What would have happened to TMX Group – which notably oversees the Toronto Stock Exchange, the Montreal Stock Exchange and the TSX Venture Exchange – if the proposed merger with the London Stock Exchange Group had gone ahead as planned? in 2011 ? Luc Bertrand, who built and led the Maple Group to frustrate that deal and complete the acquisition of TMX Group in 2012, believes history has proven them right.

Luc Bertrand was president of the Montreal Stock Exchange from 2000 to 2009 and carried out the merger with the Toronto Stock Exchange in 2008 to form TMX Group, before orchestrating the takeover of TMX Group in 2012 when it planned to be bought out by the London Stock Exchange (LSE) Group.

The one who has been vice-chairman of the National Bank since 2011 will step down on May 1 to become chairman of the board of TMX Group on May 2.

Supported by major institutions such as the Caisse de dépôt, Teachers, the Canada Pension Plan and by four major Canadian banks – Scotia, TD, National Bank and CIBC – Luc Bertrand founded the Maple Group in March 2011. , which failed the transaction with the LSE.

“What would have happened if we hadn’t done anything?” That’s a good question, says Bertrand. Look at the London Stock Exchange Group, they just completed the acquisition of Refinitiv, the global financial data and infrastructure provider [a $27 billion deal]. »

“They had to sell the Milan Stock Exchange to complete this acquisition. The weight of the TMX Group in this entity would simply be nil today. This is without counting all the problems that the LSE Group has encountered with Brexit and the rise of the Euronext stock exchange into a much more unified common market”, underlines the career financier.

Luc Bertrand continues by wondering what would have been the future of the TSX Venture Exchange, whose profitability is variable, but whose existence is essential for the Canadian financial system, because this Venture Exchange brings water to the mill by producing the big companies of tomorrow.

The next Chairman of the Board of TMX Group also underlines the vital economic role that an exchange like the TMX plays in the Canadian financial system.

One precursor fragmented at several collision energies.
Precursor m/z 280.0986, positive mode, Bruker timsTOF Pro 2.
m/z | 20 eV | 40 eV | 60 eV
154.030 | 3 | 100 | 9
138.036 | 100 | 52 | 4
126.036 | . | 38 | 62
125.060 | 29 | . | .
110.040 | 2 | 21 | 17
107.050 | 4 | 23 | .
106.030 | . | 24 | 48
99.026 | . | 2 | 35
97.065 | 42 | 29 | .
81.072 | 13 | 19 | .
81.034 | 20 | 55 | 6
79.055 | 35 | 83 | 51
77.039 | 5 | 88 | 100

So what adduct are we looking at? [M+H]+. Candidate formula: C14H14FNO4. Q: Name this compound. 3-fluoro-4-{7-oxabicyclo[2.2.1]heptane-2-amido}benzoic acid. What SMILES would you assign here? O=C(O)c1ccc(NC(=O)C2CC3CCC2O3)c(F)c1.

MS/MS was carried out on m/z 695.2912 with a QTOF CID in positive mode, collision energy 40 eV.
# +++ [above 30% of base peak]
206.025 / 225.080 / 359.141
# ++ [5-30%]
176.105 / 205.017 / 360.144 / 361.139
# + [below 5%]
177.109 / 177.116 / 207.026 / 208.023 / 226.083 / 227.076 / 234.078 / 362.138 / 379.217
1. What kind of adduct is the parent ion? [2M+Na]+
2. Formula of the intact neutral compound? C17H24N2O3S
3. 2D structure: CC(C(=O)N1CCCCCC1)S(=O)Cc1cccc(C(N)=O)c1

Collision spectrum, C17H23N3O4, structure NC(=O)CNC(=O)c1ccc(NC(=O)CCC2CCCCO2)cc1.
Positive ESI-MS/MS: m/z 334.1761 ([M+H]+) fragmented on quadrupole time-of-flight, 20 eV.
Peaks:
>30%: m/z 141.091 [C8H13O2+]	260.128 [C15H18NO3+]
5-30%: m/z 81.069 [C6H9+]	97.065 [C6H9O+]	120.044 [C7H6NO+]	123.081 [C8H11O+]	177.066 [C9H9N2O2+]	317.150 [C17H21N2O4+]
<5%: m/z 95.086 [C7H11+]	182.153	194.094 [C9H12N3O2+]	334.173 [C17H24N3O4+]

“There may be fewer listings from issuing companies, but it’s a pendulum. Investment firms that buy companies rely on the stock market to eventually monetize their investment,” he observes.

Luc Bertrand’s career has always been linked to the development of Montreal’s financial sector. He joined the board of the Montreal Stock Exchange in 1992 and was its chairman when the institution specialized in derivatives in 1998; he became its CEO in 2000.

“The weight of Montreal is more important today than at the time, but we are less visible. Our expertise in data management means that Montreal is responsible for data management of all markets, both the Venture Exchange and derivatives,” he explains.

In the early 2000s, the Montreal Exchange acquired 40% of BOX, the Boston Options Exchange, of which Luc Bertrand was chairman of the board. Today, the TMX Group is the majority shareholder of this platform, which is 48% owned by major American brokers.

Montreal is also where the Canadian Derivatives Clearing Corporation manages all traded derivatives and other bespoke financial instruments for all of Canada.

Luc Bertrand, who has served on the TMX Group Board since 2012, will therefore become its Chairman with the main mandate of ensuring sound governance at a time when ESG (environmental, social and governance) factors are becoming increasingly important. importance, while maintaining rigorous governance of business strategy and acquisitions.

Luc Bertand will continue as Chairman of 5N Plus, a Montreal-based producer of high-quality metals and compounds. He will leave his position as vice-chairman of the board of the National Bank because the articles of the TMX Group require that the chairman of the board be independent of a broker or a bank.

Between leaving the Montreal Stock Exchange in 2009 and becoming Vice-Chairman of the National Bank in 2011, Luc Bertrand was responsible for the acquisition of the Montreal Canadiens by the Molson family in 2010. He is part of the group of owners associated with the family and he was chairman of the board of the Canadiens from 2010 until last December.

How does he rate the club’s chances of becoming competitive again?

Luc Bertrand tries to dodge by demanding confidentiality (off the record…) before agreeing to get wet.

“I endorse the leadership of the team 100%. We have a core of very talented young players and a very high level management team. We’ve been affected by injuries throughout the year, but we’ve had some great games this year, it’s promising”, he agrees to answer, in a very “corporate” way…